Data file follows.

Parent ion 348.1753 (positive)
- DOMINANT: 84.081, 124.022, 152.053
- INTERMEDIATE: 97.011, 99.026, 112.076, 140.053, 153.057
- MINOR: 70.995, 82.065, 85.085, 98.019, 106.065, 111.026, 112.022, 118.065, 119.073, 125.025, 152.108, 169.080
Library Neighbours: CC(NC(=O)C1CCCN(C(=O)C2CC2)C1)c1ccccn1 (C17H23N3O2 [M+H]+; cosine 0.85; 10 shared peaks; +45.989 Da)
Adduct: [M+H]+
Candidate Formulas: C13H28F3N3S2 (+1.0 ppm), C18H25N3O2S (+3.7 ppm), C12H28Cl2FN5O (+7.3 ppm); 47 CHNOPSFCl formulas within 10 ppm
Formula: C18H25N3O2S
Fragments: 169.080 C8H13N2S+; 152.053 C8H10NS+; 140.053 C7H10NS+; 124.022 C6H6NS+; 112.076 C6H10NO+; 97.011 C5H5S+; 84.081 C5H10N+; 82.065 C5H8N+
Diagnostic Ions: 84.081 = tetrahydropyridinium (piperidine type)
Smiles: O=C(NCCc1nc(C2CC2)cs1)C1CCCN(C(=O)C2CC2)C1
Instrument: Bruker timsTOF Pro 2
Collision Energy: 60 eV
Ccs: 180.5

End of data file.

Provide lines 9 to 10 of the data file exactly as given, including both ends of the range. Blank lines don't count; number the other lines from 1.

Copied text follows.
Fragments: 169.080 C8H13N2S+; 152.053 C8H10NS+; 140.053 C7H10NS+; 124.022 C6H6NS+; 112.076 C6H10NO+; 97.011 C5H5S+; 84.081 C5H10N+; 82.065 C5H8N+
Diagnostic Ions: 84.081 = tetrahydropyridinium (piperidine type)